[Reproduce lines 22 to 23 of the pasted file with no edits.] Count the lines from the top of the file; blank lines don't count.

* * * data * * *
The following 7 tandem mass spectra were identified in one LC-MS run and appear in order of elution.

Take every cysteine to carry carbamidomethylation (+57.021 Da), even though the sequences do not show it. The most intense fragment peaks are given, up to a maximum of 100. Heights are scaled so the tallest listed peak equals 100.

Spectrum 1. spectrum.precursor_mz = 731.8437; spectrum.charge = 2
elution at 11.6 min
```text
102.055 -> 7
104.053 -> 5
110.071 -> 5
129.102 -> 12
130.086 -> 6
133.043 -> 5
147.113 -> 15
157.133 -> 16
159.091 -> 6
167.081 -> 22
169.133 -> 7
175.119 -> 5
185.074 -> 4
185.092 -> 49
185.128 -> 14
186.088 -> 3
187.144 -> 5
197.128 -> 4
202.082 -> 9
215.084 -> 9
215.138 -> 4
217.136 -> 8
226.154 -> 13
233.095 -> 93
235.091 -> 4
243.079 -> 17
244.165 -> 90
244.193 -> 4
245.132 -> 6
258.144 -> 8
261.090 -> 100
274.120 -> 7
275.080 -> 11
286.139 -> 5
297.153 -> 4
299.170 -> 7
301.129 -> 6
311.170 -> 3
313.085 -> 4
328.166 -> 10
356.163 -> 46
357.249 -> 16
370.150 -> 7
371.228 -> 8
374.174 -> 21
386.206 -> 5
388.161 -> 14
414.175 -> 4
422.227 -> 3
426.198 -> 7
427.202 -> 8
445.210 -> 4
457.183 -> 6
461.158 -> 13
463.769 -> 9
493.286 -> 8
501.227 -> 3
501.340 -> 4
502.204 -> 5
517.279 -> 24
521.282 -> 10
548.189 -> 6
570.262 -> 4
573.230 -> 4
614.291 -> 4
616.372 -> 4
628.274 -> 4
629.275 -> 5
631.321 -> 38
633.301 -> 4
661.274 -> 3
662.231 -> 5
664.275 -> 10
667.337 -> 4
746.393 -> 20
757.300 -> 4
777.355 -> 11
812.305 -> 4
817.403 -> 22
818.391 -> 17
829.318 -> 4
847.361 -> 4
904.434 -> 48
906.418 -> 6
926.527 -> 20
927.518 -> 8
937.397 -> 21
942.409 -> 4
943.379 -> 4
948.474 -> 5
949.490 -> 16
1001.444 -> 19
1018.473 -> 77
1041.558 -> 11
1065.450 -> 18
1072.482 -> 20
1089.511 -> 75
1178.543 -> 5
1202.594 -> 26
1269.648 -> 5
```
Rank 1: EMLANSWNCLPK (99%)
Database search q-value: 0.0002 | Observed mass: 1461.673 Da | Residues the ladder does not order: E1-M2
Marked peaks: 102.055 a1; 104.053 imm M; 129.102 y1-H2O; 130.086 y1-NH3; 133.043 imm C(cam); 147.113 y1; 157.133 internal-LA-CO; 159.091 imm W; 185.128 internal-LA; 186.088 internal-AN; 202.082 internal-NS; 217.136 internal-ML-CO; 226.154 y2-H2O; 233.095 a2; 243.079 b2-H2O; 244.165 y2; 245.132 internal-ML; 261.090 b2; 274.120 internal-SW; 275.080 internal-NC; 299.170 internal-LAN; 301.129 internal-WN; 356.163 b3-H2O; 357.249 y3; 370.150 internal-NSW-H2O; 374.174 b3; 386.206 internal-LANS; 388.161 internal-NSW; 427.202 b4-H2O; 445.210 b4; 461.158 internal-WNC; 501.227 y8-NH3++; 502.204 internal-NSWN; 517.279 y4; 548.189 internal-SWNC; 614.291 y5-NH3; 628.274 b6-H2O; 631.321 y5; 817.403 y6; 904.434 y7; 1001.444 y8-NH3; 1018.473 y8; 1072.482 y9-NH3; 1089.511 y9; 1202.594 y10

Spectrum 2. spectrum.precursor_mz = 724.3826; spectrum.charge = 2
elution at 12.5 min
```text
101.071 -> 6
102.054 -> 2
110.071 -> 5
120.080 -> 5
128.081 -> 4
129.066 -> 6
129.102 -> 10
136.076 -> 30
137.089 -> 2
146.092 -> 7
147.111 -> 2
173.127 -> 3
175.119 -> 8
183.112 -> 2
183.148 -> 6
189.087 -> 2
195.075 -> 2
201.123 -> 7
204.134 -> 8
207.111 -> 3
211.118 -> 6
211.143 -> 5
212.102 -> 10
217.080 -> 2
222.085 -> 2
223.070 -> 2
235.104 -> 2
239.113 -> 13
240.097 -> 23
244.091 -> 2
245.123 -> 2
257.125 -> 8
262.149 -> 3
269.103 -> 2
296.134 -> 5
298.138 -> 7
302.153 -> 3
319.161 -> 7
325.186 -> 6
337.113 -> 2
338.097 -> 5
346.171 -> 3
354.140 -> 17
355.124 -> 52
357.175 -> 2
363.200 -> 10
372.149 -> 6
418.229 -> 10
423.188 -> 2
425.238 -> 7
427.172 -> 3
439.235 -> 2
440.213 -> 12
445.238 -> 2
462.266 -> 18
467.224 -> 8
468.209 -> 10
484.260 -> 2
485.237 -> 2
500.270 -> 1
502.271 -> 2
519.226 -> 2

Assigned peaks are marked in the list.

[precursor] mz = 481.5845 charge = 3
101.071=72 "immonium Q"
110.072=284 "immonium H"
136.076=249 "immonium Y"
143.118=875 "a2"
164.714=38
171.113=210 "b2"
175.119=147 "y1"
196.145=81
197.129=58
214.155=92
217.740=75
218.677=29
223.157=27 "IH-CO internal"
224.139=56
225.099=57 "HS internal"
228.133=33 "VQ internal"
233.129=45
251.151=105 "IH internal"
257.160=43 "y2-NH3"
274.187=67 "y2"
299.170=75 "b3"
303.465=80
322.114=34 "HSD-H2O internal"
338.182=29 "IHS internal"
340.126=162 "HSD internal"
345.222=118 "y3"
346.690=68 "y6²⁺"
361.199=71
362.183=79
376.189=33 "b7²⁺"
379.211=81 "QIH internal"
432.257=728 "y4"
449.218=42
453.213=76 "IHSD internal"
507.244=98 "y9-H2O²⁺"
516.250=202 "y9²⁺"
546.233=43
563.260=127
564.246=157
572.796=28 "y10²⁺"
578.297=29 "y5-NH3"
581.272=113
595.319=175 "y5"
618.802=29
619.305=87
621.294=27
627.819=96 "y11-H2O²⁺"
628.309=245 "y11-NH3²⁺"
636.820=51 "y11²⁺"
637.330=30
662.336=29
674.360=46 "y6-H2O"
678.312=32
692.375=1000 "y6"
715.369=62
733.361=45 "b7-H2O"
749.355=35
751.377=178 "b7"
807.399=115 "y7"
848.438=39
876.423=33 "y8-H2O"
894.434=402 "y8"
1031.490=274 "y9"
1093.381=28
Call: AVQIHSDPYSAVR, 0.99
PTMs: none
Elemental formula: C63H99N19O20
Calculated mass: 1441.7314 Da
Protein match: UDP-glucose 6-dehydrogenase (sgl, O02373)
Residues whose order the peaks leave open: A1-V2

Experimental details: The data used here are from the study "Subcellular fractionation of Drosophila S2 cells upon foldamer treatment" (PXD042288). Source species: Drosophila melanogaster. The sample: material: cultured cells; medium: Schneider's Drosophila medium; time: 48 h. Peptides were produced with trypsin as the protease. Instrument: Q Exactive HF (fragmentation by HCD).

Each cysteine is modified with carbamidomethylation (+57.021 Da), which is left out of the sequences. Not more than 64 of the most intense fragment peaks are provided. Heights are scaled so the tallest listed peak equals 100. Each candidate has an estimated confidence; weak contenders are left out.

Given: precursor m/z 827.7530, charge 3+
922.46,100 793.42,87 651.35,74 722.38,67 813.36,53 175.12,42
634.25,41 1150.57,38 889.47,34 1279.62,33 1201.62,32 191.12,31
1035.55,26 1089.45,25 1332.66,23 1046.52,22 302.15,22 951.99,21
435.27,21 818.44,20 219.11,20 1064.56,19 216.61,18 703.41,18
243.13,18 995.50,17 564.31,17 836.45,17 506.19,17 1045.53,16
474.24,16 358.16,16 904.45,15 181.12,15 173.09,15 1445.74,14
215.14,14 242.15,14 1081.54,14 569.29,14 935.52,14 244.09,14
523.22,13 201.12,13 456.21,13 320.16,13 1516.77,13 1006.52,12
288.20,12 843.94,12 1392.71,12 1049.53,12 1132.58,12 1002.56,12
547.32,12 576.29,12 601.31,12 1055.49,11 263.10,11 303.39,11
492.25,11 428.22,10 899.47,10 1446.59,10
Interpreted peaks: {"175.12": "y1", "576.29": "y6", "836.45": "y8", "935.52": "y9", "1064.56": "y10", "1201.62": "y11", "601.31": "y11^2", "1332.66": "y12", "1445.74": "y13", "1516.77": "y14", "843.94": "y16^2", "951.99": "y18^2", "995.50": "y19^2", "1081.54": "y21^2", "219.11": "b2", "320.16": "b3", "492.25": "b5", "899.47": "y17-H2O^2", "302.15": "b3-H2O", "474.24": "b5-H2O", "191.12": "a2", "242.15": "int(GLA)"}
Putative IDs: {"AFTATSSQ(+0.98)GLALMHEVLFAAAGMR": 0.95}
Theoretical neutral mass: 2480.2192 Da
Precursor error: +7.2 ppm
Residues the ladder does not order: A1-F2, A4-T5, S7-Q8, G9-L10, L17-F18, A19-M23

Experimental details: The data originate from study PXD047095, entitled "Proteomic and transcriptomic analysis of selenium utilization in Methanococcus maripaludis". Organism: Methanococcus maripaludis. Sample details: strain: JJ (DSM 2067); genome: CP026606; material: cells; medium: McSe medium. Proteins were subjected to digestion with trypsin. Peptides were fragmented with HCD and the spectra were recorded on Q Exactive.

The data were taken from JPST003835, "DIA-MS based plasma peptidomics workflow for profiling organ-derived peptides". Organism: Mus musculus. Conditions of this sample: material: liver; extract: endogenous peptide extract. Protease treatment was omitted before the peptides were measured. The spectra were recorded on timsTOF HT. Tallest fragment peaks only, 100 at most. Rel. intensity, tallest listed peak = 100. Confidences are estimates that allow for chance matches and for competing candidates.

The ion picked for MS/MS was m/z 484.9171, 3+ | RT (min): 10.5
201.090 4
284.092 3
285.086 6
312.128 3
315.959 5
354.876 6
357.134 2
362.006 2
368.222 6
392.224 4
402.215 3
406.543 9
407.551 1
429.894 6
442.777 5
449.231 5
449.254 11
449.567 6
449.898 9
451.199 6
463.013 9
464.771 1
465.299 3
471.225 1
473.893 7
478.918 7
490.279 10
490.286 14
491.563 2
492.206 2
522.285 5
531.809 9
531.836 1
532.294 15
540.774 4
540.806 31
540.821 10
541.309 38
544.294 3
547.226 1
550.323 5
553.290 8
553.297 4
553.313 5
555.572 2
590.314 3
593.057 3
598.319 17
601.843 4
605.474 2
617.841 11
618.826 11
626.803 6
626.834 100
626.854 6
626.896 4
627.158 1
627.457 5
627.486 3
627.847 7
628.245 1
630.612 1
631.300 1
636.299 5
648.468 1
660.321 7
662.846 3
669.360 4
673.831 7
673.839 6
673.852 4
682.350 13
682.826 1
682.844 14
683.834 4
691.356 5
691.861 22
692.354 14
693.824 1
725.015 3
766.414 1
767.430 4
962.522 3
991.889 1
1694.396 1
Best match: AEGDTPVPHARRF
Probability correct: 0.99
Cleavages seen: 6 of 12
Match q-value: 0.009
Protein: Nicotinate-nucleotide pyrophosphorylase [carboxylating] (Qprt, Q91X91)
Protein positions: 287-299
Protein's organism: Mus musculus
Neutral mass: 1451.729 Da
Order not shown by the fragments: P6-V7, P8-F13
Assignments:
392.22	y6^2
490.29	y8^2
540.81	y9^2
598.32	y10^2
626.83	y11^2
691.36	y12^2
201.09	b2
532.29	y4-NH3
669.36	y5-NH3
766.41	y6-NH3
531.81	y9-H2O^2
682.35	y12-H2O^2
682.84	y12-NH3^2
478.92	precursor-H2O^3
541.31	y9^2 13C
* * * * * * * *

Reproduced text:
187.144 -> 5
197.128 -> 4